November 30, 2021

Cortland cop to lose facial hair for cancer research

Catherine Wilde/contributing photographer

Cortland Deputy Police Chief Paul Sandy stands outside Bru 64 in downtown Cortland, counting down the last days of his 42-year-old mustache. He will shave it March 10 to raise money for childhood cancer research.

CORTLAND — Don’t ask Paul Sandy to smile for a picture. He won’t.

And don’t ask him to shave his mustache, either. Not until March 10.

The deputy chief of the Cortland Police Department hasn’t shaved it in 42 years, since he started growing it at age 14.

But the St. Baldrick’s Foundation, which raises money to research childhood cancers through a day of head (or facial hair) shaving, has changed that. Sandy has raised almost $900 in a week, edging closer to his goal of $3,000.

Sandy may be prepared for his mustache shaving, but his coworkers and family still aren’t.

“He’s always teased about it, across law enforcement he’s called the Walrus Man,” said Lt. David Guerrera. Then Guerrera added, “He’s gonna kill me.”

‘Cut-off date’ looms

What: Cortland Deputy Police Chief Paul Sandy shaves his trademark mustache.

When: March 10

Where: The Red Jug Pub, 31 Central Ave., Cortland

Why: To raise money to help cure childhood cancers through the St. Baldrick’s Foundation

What can you do: Two things you can do: Visit and search for Paul Sandy’s name to see options to donate. Or you can decide to be shaved yourself, by clicking on the “Get Involved” option.

Other men on the force have mustaches that come and go, but Sandy’s has always stayed, Guerrera said.

“Because of that, he’s definitely picked on.”

Susan Sandy has told her husband it won’t grow back the same. His sons had little comment but astonished expletives when he announced his plan, Sandy said. After all, they’ve never seen him without one.

Sandy, however, wants to donate to a good cause and felt the St. Baldrick’s Foundation, which raises money to help research childhood cancers, was just that.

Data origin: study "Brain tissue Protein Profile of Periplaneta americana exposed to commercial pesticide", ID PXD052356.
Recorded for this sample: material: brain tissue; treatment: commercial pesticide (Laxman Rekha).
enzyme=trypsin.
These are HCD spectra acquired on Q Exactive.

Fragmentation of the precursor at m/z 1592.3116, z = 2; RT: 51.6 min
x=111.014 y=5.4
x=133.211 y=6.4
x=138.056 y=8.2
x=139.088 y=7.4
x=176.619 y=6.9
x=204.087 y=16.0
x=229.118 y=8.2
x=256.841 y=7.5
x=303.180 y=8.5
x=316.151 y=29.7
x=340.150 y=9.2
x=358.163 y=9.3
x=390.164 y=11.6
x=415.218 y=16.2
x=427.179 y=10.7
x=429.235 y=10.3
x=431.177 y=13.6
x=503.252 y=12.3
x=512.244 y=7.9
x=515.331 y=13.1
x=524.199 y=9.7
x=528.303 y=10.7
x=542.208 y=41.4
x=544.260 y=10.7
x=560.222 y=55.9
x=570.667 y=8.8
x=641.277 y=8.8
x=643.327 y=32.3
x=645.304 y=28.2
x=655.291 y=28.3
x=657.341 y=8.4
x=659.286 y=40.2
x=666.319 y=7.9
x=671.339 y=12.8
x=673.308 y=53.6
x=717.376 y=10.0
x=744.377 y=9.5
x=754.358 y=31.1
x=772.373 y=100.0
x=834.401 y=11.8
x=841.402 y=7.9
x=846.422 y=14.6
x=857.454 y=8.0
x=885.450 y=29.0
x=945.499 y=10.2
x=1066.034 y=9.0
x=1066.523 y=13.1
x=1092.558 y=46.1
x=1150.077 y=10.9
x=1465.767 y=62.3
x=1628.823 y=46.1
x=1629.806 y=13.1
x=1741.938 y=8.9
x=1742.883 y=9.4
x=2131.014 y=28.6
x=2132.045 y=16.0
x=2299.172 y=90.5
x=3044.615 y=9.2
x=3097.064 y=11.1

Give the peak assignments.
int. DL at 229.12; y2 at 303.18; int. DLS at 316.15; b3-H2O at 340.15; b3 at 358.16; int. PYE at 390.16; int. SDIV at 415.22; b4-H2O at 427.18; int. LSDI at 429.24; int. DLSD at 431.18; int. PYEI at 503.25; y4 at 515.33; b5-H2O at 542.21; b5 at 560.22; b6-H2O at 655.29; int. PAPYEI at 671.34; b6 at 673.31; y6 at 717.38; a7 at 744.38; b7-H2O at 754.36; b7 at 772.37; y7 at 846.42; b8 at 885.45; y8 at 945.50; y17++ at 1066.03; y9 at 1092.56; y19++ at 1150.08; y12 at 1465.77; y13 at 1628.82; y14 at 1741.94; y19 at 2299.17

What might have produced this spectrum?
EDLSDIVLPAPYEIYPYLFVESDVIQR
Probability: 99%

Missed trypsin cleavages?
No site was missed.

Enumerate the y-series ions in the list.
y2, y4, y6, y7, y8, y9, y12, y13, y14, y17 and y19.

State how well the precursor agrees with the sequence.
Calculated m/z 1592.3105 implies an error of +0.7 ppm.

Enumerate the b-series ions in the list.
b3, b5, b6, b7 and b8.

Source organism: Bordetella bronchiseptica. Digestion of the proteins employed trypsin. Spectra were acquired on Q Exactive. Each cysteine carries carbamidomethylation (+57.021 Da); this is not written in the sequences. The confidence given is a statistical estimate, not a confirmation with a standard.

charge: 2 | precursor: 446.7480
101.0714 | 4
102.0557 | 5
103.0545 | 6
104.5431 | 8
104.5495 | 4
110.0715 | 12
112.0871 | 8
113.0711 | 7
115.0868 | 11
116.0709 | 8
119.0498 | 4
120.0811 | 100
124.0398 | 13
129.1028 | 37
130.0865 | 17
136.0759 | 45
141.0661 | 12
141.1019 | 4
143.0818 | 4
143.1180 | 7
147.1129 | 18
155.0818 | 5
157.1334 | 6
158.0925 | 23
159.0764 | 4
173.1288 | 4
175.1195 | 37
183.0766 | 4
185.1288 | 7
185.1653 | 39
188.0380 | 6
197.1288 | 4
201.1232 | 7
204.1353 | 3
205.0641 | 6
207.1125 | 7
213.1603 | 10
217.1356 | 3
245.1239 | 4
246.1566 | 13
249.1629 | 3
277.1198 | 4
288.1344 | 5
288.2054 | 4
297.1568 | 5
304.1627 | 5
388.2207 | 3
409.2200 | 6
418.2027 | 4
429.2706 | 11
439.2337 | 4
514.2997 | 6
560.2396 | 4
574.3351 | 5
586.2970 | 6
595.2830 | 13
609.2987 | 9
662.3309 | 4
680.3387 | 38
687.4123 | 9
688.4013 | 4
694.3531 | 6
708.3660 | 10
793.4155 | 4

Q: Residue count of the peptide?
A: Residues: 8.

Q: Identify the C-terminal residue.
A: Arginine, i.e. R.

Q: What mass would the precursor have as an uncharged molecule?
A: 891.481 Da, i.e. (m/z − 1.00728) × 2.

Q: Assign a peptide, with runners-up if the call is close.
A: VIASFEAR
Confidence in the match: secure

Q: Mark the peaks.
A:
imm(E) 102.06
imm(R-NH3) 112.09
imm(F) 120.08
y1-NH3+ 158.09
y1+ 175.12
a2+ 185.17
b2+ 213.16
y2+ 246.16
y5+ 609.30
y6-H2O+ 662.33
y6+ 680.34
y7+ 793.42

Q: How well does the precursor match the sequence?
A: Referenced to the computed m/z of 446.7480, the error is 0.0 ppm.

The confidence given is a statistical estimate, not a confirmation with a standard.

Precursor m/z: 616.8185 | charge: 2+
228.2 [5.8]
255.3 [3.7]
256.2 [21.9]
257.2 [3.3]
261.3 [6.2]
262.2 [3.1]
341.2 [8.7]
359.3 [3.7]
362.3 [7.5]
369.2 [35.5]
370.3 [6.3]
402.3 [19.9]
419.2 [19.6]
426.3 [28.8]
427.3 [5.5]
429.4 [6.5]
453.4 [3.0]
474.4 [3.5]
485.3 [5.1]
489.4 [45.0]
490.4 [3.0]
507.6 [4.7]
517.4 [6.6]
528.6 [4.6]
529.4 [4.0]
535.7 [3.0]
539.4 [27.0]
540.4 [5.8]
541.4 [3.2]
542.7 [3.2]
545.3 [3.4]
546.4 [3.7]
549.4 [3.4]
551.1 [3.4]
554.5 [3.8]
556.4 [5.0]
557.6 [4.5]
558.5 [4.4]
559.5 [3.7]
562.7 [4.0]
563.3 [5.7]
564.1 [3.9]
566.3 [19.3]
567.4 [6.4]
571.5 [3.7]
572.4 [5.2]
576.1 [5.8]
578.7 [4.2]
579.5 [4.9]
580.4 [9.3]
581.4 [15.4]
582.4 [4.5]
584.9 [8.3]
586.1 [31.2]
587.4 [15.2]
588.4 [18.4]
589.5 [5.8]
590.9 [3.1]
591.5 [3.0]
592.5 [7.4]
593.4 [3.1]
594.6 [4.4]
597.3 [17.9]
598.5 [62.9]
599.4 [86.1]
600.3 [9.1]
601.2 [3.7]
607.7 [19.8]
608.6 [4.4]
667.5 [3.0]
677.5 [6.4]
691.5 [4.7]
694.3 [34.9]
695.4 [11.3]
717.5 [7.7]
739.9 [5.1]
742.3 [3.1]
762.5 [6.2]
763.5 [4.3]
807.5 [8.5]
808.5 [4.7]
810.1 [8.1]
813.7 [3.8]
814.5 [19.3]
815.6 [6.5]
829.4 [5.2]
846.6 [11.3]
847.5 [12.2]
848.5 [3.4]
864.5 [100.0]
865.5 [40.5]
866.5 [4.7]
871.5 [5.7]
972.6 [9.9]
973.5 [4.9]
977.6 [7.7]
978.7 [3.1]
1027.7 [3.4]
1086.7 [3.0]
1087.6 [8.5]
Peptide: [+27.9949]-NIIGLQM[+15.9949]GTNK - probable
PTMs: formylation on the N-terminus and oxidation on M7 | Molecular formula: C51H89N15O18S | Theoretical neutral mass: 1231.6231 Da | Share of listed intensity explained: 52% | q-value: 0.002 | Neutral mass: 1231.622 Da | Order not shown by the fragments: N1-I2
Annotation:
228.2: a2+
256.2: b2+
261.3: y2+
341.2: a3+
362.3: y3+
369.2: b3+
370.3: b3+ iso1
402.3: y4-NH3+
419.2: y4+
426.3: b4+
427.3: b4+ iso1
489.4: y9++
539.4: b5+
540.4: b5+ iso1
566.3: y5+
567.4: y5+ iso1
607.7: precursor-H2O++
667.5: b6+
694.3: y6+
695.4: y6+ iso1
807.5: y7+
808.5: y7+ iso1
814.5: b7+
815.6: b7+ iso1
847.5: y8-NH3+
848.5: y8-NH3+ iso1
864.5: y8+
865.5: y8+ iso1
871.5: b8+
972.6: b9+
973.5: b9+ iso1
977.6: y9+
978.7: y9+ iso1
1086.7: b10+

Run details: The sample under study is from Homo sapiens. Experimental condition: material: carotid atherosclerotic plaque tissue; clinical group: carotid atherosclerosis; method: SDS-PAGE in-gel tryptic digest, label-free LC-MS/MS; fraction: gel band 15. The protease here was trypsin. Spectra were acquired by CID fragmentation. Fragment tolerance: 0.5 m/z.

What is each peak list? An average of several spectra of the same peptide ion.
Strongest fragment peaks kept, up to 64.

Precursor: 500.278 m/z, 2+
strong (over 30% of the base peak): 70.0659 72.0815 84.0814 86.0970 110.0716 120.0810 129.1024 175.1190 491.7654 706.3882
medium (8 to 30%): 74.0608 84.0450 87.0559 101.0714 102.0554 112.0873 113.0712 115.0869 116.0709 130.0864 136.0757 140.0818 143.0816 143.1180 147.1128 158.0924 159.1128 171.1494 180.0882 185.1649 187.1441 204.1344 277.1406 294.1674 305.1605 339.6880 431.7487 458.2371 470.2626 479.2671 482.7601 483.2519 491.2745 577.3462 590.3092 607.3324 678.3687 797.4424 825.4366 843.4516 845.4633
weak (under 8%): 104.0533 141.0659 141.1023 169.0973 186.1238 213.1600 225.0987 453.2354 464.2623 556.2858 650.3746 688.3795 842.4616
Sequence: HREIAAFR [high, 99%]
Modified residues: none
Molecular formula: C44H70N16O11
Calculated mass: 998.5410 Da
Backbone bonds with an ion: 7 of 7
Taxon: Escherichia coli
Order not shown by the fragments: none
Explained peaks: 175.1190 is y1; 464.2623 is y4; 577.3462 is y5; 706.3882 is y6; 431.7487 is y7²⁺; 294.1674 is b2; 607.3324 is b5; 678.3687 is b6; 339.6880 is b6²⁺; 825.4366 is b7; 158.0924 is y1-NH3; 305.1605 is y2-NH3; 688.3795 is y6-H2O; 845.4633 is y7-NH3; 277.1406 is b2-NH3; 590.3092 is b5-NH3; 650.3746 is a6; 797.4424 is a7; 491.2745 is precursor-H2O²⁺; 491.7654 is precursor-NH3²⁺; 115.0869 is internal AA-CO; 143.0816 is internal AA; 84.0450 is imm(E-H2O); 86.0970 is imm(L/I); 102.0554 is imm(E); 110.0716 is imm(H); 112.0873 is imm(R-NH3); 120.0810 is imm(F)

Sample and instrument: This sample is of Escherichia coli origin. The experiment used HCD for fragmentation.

“To me, being a parent is everything,” Sandy said. “I can’t fathom what these parents go through on a daily basis.”

Paul and Susan Sandy have two healthy sons, Kyle, 27, and Cody, 24. He can’t imagine how difficult it would be to see your child that ill.

The St. Baldrick’s Foundation channels money to research into childhood cancer at hundreds of institutions worldwide.

The first St. Baldrick’s event raised $104,000 at a St. Patrick’s Day party in a Manhattan pub in 2000.

In the fiscal year ending June 30, 2017, the event raised $39.1 million.

The Red Jug Pub has played host to the event since 2014, raising $15,889 last year, said owner Tom Terwilliger, adding $2,000 has already been donated so far this year.

Paul Sandy sits in Macho Burger in this undated photo taken by Deputy Public Works Superintendent Nick Dovi.

“We didn’t have a dime last year ‘til March 1,” he said.

Sandy has sported different styles over the years: a goatee, a beard, a Fu Manchu when he was a narcotics detective in the 1990s. He’s fussy about it. Sometimes he lets his wife trim it, but she won’t hear the end of it if it’s too short.

He’ll tease his coworkers’ efforts at facial follicles. “I’ll say, ‘Is that chocolate milk on your lip?’” Sandy said.

They tease him back. He’s called Tom Selleck or he’ll find pictures of them with a blownup picture of Sandy’s mustache over their lip.

Once in the early 1990s, Sandy came into work to see all his co-workers sipping from mugs adorned with a picture of him when he was 17. Different ‘stache, but still his.

“It’s how we get through life,” he said. “It gets us through the tough times.”

Shaving the mustache serves another purpose besides helping kids, Sandy said.

“Over the past years, police have been in the limelight for the wrong reasons,” he said. “This is another way of letting people know police are people with the same cares and concerns as everybody. And we are doing the job to help people.”

“We’re people too, we’re parents, husbands, wives,” he said.